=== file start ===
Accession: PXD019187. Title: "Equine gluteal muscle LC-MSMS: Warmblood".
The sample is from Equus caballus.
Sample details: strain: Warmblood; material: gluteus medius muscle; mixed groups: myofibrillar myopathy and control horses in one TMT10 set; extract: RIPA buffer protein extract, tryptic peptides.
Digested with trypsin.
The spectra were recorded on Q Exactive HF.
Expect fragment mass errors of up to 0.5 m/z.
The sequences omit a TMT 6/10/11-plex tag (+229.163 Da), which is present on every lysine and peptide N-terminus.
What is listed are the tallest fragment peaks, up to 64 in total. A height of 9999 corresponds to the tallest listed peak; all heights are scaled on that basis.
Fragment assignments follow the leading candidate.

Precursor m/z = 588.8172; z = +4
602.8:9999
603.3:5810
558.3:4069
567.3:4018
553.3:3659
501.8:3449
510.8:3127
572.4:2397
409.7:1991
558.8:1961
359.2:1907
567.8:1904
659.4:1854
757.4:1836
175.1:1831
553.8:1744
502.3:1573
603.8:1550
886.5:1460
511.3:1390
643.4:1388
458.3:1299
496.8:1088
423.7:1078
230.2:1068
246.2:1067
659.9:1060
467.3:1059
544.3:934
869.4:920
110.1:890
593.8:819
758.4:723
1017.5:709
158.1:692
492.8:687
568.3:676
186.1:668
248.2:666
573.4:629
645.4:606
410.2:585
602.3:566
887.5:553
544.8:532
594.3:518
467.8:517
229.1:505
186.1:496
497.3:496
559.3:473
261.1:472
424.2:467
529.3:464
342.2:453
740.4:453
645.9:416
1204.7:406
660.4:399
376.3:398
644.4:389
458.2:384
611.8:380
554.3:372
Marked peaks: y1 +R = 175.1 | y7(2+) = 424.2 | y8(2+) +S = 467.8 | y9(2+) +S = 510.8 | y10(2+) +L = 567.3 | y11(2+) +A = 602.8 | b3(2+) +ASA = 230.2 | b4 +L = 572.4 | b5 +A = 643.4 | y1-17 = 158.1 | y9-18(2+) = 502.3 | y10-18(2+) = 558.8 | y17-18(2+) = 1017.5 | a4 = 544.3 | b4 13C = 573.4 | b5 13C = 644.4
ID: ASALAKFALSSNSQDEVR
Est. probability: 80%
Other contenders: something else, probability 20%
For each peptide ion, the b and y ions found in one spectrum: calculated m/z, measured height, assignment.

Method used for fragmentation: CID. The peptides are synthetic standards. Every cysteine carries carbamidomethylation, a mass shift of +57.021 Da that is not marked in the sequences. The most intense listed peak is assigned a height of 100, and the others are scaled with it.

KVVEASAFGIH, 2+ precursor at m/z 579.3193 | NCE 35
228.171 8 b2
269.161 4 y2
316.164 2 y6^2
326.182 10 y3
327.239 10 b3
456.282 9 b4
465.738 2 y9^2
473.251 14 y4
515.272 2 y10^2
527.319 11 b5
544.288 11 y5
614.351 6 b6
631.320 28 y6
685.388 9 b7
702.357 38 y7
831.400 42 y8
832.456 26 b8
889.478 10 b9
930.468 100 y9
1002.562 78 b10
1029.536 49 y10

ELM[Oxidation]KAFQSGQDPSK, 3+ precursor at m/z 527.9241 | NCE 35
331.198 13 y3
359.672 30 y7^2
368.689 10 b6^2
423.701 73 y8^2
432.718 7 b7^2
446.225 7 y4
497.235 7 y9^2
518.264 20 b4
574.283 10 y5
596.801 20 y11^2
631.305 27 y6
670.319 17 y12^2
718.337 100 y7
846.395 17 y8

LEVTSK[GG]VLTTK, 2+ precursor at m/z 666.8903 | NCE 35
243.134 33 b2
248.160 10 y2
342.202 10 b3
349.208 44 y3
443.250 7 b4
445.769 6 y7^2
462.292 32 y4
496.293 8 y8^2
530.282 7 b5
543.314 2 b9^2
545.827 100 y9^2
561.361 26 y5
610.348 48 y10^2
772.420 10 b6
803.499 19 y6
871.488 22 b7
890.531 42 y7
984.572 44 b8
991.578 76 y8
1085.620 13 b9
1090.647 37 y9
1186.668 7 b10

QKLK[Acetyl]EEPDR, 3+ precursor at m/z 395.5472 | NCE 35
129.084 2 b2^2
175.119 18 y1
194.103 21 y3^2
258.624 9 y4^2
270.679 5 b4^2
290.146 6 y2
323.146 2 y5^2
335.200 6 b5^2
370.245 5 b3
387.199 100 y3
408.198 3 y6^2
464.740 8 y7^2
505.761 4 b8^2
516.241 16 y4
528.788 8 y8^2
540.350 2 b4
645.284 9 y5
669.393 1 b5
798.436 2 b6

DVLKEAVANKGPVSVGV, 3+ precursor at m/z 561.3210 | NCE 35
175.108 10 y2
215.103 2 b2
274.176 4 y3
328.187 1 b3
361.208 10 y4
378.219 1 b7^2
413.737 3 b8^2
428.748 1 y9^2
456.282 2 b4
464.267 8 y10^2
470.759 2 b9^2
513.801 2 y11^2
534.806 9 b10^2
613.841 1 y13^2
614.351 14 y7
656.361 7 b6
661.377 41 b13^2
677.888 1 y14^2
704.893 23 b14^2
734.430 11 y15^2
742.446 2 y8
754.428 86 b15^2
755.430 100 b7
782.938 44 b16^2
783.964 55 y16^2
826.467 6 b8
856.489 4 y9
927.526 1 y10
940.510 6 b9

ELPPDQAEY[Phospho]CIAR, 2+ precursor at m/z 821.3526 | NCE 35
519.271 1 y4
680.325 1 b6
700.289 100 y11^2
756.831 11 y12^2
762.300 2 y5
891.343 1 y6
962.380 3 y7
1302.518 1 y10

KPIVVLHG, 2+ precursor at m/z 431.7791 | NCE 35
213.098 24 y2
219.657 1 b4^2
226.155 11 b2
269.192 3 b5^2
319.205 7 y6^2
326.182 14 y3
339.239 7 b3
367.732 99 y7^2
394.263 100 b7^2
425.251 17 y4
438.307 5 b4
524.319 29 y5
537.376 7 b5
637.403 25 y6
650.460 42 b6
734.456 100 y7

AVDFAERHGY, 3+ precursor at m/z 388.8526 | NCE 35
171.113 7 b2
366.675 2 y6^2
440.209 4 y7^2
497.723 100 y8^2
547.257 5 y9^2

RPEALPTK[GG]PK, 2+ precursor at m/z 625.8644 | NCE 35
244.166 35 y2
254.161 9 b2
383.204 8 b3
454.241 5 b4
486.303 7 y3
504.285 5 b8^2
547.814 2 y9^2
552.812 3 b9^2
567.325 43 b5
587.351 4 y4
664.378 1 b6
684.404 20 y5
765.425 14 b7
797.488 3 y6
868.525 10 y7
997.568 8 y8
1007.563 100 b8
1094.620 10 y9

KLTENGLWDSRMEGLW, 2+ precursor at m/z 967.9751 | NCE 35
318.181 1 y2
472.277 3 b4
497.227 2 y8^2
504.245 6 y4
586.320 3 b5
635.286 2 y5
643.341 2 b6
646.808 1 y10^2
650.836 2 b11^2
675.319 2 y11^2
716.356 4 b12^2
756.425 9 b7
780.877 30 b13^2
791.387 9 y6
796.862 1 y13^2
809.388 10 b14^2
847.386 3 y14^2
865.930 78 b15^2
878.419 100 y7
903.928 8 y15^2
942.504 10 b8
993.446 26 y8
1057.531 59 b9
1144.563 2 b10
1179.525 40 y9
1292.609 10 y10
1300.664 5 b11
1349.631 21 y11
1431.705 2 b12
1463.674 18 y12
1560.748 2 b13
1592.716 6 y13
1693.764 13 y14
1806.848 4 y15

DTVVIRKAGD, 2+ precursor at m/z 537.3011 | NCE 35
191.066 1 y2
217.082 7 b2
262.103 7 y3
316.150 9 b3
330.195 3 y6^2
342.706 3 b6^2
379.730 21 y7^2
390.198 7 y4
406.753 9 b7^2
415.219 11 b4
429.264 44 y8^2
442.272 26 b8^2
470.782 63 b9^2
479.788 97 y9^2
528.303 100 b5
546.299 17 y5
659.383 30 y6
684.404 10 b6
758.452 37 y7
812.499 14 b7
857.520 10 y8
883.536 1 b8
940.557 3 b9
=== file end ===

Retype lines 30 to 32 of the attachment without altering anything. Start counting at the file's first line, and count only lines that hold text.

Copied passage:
511.3:1390
643.4:1388
458.3:1299